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    Waterbucket eNews: Partnership for Water Sustainability launches a new season of “Celebrating the Champions” (September 2018 – June 2019)


    “Local governments are implementers. This means they can be change leaders. They can integrate climate adaptation into the activities and actions of engineered and natural asset management – or flipping it around, integrate asset management into the activities and actions of climate adaptation. ‘Getting it right’ starts with recognition that hydrology is the engine that powers ecological services,” stated Kim Stephens. “Getting it right depends on provincial and local government alignment to require ‘design with nature’ standards of practice for servicing of land – so that communities decrease their ‘destructive footprint’ while at the same time increasing their ‘restoration footprint’.”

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    OP-ED ARTICLE: B.C. needs to restore ‘adequate public oversight’ to protect the environment, says forester Anthony Britneff


    “The Mount Polley disaster underscored that oversight was not happening. In fact, as the government relied increasingly on outside professionals, it gutted the ranks of public servants whose primary jobs were to ensure that outside professionals properly discharged their duties,” wrote Anthony Britneff. “It is no coincidence that the government recently introduced legislation on public-interest disclosure, commissioned a review of professional reliance and initiated a review of forest inventory and growth models.”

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    “Released in March 2018, ‘Our Story’ provides a comprehensive picture of the integrated program that the Partnership is delivering under the umbrella of the Water Sustainability Action Plan,” stated Mike Tanner, a founding Director of British Columbia’s Partnership for Water Sustainability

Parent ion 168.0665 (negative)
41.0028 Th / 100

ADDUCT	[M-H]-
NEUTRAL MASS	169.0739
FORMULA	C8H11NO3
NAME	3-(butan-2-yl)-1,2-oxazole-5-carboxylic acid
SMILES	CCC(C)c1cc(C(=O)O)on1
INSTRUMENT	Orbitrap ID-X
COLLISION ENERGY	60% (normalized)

“The purpose of the Water Sustainability Action Plan is to build practitioner capacity to explore new ideas so that those in the local government setting whose decisions influence community and infrastructure design can build greener and more water resilient communities in British Columbia,” stated Mike Tanner. “While the Action Plan program has ongoing since 2004, the focus since 2012 has been on an initiative branded as ‘Sustainable Watershed Systems through Asset Management’. The desired outcome is to achieve settlement, economy and ecology in balance.”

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    THE FUTURE IS HERE: “We thought we were going to see these kinds of fire conditions maybe 10 years down the road,” said Robert Gray, fire ecologist


    “Wildfire seasons are beginning earlier and summer droughts are more pronounced, likely enhanced by global climate change. Given the extent of forests in B.C.’s mountainous terrain, most communities are at risk of burning during a wildfire. Understanding the cause and consequences of this problem is essential to find meaningful solutions,” wrote Robert Gray in a co-authored article.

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    BLUE ECOLOGY WORKSHOP: A testimonial to Fin Donnelly – “he walks the talk, effectively communicating on an intergenerational level through community engagement,” wrote Eric Bonham


    Fin Donnelly’s commitment and passion in both identifying and addressing the complex range of issues that challenge the health of the Fraser River gave invaluable insight and understanding of the need for an holistic approach and engagement by a range of participants. Also, his definition of “Rivershed” is a more inclusive term than Watershed, providing a sense of place, hence placing responsibility and commitment at the local level, a role that community stewards and local governments can effectively embrace.